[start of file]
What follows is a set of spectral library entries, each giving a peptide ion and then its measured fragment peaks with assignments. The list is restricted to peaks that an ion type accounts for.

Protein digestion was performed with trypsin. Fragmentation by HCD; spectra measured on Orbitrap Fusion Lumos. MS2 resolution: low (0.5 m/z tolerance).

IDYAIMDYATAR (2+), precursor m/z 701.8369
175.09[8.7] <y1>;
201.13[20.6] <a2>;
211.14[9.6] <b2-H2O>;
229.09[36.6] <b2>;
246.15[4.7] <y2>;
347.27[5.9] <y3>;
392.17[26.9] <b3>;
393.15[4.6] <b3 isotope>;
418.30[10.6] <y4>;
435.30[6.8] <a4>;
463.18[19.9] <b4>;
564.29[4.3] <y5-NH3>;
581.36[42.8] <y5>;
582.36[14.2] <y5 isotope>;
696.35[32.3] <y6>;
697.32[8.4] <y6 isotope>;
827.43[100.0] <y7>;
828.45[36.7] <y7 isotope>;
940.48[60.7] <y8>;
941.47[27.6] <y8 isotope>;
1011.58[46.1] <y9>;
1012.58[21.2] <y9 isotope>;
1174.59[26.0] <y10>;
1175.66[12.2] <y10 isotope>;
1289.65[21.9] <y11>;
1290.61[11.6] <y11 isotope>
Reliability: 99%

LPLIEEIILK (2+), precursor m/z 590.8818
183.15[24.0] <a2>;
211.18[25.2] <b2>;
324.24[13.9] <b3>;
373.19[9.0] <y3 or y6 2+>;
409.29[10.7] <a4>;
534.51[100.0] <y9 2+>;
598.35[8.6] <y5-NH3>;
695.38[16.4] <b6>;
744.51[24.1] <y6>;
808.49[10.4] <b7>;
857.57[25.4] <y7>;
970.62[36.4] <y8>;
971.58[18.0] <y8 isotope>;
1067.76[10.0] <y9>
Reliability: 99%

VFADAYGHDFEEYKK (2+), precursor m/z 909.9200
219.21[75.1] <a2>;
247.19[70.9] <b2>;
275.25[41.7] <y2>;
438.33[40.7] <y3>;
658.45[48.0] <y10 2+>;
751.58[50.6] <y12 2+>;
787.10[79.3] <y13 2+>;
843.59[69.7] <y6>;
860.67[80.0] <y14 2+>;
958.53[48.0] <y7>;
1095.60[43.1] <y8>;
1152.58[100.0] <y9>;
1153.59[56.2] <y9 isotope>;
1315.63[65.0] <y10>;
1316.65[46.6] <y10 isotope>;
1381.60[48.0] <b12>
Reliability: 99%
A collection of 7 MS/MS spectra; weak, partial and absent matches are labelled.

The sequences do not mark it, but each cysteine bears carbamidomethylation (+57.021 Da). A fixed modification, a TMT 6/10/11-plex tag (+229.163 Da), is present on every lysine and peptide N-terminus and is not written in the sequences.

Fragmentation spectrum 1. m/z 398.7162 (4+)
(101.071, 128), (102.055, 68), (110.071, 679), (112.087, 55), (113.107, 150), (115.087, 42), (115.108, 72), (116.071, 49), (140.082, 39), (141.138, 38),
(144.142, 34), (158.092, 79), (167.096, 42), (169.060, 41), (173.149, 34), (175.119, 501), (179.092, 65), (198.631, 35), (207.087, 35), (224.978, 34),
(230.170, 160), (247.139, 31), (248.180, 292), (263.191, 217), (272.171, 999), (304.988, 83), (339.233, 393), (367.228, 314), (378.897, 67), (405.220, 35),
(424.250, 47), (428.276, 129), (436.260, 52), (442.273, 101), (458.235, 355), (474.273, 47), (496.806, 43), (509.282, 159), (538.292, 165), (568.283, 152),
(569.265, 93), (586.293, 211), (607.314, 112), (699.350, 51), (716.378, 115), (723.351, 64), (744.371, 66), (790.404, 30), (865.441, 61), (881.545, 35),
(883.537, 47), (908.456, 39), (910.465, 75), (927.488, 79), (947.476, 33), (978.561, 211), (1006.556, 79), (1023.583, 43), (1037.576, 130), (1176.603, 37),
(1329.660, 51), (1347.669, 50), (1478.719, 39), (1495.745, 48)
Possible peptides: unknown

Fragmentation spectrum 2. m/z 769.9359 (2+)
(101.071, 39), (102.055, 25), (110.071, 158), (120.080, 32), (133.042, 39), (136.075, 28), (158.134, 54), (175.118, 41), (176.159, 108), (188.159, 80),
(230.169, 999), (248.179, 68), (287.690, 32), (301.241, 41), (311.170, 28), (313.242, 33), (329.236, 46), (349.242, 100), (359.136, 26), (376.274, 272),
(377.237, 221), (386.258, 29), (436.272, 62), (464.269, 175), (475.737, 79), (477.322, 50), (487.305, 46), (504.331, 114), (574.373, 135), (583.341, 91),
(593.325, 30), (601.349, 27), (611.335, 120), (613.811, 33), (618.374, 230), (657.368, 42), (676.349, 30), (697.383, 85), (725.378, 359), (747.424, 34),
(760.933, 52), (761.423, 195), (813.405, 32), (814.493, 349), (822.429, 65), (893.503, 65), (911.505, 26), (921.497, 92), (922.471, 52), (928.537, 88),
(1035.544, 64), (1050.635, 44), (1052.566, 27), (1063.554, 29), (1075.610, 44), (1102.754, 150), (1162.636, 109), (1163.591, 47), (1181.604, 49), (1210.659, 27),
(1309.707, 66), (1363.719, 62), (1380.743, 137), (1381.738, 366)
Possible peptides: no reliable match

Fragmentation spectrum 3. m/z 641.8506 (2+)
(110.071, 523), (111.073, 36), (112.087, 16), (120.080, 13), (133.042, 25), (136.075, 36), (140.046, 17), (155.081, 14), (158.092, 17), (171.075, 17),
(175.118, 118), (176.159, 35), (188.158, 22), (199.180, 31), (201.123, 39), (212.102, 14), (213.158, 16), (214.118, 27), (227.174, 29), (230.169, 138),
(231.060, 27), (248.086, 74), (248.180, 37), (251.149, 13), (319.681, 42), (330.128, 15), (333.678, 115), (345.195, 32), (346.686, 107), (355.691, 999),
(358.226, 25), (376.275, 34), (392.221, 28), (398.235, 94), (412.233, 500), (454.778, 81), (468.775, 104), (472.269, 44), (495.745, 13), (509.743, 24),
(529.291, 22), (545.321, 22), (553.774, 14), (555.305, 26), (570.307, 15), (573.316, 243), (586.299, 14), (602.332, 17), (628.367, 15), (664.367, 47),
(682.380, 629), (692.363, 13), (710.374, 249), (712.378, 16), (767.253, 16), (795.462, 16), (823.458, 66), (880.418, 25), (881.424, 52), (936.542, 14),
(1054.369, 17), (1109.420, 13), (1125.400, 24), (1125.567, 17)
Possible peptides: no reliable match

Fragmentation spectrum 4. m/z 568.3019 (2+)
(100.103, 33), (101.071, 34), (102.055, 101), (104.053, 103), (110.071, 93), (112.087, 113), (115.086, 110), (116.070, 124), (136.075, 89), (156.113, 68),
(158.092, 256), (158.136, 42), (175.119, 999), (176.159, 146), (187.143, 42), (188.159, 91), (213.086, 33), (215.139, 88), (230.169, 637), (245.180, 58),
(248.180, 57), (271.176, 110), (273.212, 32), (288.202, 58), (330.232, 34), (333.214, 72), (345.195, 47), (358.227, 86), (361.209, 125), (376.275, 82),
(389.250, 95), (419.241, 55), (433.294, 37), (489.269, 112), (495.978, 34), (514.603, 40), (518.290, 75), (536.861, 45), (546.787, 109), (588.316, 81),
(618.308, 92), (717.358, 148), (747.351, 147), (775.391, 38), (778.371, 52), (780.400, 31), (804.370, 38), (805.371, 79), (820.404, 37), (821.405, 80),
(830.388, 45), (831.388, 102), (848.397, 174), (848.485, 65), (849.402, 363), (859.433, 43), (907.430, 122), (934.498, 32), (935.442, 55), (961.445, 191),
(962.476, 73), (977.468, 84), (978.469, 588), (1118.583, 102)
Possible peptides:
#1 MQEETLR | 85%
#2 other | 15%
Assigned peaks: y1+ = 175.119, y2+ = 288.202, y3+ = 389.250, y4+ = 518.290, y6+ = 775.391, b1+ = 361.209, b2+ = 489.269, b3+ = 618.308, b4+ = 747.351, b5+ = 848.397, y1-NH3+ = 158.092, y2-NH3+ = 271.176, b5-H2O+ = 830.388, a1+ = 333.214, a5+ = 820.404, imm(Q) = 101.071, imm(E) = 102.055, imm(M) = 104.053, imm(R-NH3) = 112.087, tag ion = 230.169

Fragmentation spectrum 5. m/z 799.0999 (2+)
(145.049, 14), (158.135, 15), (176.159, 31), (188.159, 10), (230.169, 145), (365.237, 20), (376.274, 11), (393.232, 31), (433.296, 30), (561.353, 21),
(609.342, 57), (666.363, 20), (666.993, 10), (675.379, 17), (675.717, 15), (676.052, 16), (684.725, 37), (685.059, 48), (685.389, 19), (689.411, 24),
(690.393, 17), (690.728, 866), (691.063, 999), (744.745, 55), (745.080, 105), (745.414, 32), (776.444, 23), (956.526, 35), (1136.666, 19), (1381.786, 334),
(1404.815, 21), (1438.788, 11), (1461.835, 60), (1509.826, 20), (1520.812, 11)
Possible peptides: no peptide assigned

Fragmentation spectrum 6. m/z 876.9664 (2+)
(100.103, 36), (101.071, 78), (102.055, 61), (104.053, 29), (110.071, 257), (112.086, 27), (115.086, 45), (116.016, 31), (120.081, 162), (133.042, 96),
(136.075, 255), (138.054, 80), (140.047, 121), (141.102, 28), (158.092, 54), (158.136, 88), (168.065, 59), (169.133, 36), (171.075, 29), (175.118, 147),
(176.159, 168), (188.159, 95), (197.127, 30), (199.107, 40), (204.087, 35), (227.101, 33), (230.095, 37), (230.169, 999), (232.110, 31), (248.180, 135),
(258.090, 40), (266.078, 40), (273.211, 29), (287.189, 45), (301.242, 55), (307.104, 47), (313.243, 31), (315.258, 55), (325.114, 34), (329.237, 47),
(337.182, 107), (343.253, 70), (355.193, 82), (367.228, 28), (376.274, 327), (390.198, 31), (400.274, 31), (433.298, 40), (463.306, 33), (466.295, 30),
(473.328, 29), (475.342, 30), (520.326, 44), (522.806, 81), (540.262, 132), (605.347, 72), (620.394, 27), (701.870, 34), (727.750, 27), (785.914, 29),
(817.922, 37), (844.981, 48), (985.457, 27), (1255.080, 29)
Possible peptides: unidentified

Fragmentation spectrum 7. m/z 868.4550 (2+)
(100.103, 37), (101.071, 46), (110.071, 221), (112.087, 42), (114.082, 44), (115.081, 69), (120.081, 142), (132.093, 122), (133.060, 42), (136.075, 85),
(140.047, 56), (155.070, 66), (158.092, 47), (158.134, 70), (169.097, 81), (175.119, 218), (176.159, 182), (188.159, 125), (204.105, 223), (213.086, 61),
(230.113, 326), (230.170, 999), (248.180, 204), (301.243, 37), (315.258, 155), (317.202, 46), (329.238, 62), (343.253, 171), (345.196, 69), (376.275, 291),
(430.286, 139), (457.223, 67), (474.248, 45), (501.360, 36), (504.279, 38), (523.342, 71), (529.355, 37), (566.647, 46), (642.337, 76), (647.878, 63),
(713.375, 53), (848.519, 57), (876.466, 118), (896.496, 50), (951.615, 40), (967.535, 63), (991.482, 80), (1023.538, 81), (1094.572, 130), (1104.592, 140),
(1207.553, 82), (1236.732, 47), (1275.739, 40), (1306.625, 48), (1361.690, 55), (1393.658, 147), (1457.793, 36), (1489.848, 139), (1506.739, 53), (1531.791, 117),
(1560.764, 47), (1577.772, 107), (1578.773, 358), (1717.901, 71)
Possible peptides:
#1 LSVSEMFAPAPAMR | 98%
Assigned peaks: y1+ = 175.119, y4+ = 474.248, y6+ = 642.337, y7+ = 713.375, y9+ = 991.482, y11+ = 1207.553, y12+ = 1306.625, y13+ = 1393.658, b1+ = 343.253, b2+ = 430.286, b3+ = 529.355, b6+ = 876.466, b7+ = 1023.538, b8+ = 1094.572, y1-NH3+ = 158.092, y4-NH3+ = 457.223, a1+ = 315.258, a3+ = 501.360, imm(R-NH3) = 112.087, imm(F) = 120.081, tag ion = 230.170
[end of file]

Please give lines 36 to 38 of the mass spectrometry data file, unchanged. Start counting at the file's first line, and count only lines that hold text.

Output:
409.29[10.7] <a4>;
534.51[100.0] <y9 2+>;
598.35[8.6] <y5-NH3>;